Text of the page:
– NATIONAL NAVAL AVIATION MUSEUM, on the base of Naval Air Station Pensacola, Pensacola, Florida. One of the most-visited museums in Florida, the aviation museum offers something for everyone, no matter what their ages. One of its main attractions is a collection of more than 150 vintage aircraft. It also features themed exhibits, including the Pacific Island Experience, the World War II Carrier Exhibit, the POW Experience in Vietnam, and Naval Aviation in Space. Equally popular with youngsters and adults are the interactive flight simulators, motion simulators, and the authentically reproduced cockpits of dozens of famous aircraft. An IMAX theater and the Blue Angels 4D theater show action-packed, interactive movies. Admission to the museum is free; there is a small admission charge for each of the theaters. For more about the museum, read our blog post, “Aviation Museum Offers Family Fun Away From the Beach.”
– OAK HOLLOW FARM, Fairhope, Alabama. Family owned and operated, Oak Hollow Farm covers more than 300 acres on the Eastern Shore of Mobile Bay. Once a traditional working farm, it dates back to the early 1800s. Today, it hosts weddings, corporate functions, and other special events. It also offers plenty of fun outdoor activities: professionally guided horseback trail rides ($35 per person, six days a week, reservations preferred), skeet shooting ($35 per round of 25, by appointment), pheasant hunting (October 1 through March 31, $140 per person, minimum party size required), fishing in a fully-stocked pond, basketball, corn hole, horseshoes, and volleyball.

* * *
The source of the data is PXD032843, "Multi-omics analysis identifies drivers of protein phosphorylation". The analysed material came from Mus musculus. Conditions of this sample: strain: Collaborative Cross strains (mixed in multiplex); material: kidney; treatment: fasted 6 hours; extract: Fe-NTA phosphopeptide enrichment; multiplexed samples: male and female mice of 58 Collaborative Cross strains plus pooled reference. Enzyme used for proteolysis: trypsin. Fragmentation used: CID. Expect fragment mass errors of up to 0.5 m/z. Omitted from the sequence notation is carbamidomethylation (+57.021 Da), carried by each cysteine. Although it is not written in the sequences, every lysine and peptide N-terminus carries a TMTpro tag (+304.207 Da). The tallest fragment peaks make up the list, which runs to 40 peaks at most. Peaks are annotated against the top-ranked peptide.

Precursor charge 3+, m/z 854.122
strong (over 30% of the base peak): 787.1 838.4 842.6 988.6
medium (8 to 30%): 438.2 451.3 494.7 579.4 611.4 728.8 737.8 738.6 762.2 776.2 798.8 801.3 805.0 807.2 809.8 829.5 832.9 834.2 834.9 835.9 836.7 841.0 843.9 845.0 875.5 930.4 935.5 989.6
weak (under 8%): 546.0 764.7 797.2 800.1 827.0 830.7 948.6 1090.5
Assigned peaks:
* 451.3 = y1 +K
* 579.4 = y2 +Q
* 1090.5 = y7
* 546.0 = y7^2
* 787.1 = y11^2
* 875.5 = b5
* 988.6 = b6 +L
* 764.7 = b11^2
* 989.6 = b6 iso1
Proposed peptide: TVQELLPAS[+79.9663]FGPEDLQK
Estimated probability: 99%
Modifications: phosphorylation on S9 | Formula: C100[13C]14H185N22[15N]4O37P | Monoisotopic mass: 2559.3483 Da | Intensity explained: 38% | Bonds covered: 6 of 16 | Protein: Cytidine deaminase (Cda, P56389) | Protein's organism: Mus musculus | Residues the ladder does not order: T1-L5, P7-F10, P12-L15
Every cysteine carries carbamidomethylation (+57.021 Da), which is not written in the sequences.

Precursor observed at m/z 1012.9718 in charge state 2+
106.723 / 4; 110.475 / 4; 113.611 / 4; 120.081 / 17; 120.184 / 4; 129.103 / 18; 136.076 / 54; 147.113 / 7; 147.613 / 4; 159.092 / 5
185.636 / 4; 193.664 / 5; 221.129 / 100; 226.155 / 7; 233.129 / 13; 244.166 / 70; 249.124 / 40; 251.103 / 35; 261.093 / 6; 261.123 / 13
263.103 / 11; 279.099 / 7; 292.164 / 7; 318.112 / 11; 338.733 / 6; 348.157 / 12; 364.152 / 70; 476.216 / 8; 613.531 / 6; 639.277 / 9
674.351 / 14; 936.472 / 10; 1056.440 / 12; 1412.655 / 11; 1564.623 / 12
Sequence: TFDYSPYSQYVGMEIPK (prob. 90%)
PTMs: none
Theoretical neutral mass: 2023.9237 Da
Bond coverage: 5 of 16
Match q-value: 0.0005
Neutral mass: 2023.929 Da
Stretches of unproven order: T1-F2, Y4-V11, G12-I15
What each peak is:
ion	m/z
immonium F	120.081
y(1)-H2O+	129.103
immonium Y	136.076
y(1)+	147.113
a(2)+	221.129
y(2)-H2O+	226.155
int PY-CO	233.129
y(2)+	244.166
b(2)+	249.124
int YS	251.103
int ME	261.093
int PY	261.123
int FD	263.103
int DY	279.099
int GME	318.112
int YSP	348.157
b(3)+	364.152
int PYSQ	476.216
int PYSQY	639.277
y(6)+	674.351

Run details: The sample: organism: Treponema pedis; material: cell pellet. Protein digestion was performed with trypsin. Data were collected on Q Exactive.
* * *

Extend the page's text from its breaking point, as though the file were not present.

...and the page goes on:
– PENSACOLA LIGHTHOUSE AND MUSEUM, on the grounds of Naval Air Station Pensacola, Pensacola, Florida. Completed in 1858 and first lighted on New Year’s Day, 1859, the lighthouse boasts a first-order Fresnel lens, the most powerful available at the time. A climb up the 177 steps to the top of the tower is rewarded with panoramic views of Pensacola Pass (where Pensacola Bay meets the Gulf of Mexico), the Pensacola city skyline, the Navy Yard, and three historic forts. The Keepers’ Quarters, built in 1869, has been
restored and now houses a museum.